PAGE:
The portion my pencil is touching is a stop tab. When it is 'at rest' on the leaf spring the needle cannot move down any more. If the needle does not return all the way, something is between the 'stop tab' and bottom leaf spring, possibly a spider's web or a piece of something. If all is clear, bending the Stop Tab adjusts the needle's 'at rest' position.
The needle is nothing special, just a piece of very light stamped aluminum.
I am using a pencil to hold the stop tab down on the table. That's why the needle is pointed straight up.
With the pointer back on and when the pointer is 'home', the stop tab claps against the leaf spring. Other gauges might use a peg, this is just another way to positive stop.
I am pushing hard enough to make the needle deflect to full scale. Notice the action at the bottom of the needle.
Now the needle is back home and stopped, 'at rest'.
Here are the forces at work... The long strip on the left is the 'return' leaf spring. The horizontal piece (wrapped with wire) is the bi-metal strip. There are no fancy bearings and nothing is very technical, just plain mechanical and heat forces working together.
I am giving a light push on the bi-metal strip. The needle deflects a little.
For the last part, I unscrewed the speed nuts on the back to expose the rear posts. I do NOT suggest you do this unless you are rebuilding or replacing the gauge. The paper is old and delicate. Those fine ni-chrome wires are spot welded to the steel screw ends.
This crappy paper is on both sides of the back plate. The meter can squeezes the cardboard just to keep it there when the bolts are removed. They puckered the paper to allow sideways adjustment. Electrically, the case is insulated from power by all this cardboard sandwich.
Even though the nuts are thin sheet metal stampings, they came off hard. I used lots of penetrating oil.
Down and dirty, it's simply two steel studs attached to the paper. They welded the fine ni-chrome wire to the end.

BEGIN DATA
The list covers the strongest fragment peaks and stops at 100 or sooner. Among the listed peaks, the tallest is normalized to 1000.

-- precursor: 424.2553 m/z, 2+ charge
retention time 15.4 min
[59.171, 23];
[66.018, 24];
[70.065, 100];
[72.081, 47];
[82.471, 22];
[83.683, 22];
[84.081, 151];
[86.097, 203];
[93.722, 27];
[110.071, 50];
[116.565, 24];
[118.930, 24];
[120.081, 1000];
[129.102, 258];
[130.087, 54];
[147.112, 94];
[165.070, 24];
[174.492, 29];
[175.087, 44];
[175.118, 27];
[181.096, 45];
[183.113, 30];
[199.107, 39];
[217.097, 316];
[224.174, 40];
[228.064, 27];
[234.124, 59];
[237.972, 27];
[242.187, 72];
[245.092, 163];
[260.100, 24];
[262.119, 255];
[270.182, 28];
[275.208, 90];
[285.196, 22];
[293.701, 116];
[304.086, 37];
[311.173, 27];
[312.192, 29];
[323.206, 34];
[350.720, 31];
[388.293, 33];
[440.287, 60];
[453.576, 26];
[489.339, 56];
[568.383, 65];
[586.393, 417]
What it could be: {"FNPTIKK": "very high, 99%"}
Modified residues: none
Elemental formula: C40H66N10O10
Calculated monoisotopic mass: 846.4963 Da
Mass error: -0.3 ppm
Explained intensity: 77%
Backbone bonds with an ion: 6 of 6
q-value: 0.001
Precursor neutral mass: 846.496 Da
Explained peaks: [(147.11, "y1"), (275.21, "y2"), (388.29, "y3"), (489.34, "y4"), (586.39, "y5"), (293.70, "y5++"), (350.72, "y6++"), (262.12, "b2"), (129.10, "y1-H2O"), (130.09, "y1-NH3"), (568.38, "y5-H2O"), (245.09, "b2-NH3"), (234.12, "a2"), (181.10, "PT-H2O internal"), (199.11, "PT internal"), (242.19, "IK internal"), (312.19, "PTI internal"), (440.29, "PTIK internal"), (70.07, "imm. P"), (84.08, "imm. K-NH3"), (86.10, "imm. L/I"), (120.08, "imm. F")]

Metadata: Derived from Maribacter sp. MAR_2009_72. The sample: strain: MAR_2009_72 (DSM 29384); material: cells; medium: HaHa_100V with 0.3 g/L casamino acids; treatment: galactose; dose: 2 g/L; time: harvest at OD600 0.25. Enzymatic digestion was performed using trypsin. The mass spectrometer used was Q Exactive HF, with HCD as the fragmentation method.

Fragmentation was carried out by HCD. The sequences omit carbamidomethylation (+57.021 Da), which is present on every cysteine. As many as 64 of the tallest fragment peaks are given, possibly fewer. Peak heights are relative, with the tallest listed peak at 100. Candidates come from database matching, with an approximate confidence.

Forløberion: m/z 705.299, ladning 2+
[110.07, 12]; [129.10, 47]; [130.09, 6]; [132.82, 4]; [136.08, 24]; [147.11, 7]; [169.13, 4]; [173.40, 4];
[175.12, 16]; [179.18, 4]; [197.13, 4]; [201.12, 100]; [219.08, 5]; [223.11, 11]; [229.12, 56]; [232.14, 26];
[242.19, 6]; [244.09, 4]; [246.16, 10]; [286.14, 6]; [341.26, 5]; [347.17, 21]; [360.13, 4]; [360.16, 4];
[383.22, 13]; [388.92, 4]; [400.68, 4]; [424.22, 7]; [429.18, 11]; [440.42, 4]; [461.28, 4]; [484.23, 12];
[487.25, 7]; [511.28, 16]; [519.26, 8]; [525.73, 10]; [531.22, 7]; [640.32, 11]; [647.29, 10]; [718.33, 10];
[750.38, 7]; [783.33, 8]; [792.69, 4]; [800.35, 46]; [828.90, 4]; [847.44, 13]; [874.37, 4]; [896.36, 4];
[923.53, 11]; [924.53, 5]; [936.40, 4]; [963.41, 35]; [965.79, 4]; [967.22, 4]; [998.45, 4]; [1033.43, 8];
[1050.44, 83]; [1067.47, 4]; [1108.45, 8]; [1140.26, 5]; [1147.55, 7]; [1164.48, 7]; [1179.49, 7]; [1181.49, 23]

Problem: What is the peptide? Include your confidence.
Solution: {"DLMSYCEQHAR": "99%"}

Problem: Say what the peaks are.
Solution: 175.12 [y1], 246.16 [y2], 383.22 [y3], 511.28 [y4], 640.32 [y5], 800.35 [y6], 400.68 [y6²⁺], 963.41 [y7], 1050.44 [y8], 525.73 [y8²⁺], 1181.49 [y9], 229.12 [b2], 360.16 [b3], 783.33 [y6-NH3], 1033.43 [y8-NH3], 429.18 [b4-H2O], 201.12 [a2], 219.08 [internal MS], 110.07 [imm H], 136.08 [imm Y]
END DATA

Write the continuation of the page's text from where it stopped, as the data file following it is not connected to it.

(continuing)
As I pull back the stud, notice the cardboard is pinched between two tabs.
It was great to have scrap gauges to learn how Ford gauges work, now on to
Leonard Wheeler had a problem with his FUEL gauge; it wouldn't rest at "E". It stopped at 1/4 tank. Using what I learned from the scrap gauges, fixing Leonard's was a snap. The only thing I removed was the center 'button'. It simply pulls straight up and off. All the internals are identical to the above gauges.
The 'center button' is removed and laying in the bottom left hand corner of the pic. Now the internals are exposed.
The top needle is the FUEL gauge. The 'stop tab' on the bottom is at the correct 'at rest' position.
Here I am pushing the needle off of the stop tab so I can see the separation more clearly.
And finally, I applied six volts to the back posts to watch this gauge rest at "E". Here, it's on the way down.
Alexander posted a few pictures of the back of Squarebird gauges for
Four access holes expose the adjustment teeth. Notice that Squarebird gauges have the exact same setup, using two arms that pivot on their rivets with two holes for adjusting the arms. The only difference is, these two gauges are mounted on one back plate.
I question how accurate this is because true readings depend on a number of factors that change;
ambient gauge temp, OEM CVR voltage & frequency (solid state CVRs deliver steady voltage and they don't have a frequency). So, a cold Chicago morning will produce a lower gauge reading until the dash heats up. That's why you may feel engine heat before the needle starts moving.
The same holds true for the Fuel Gauge. A cold gauge may report less gas than you actually have in your tank.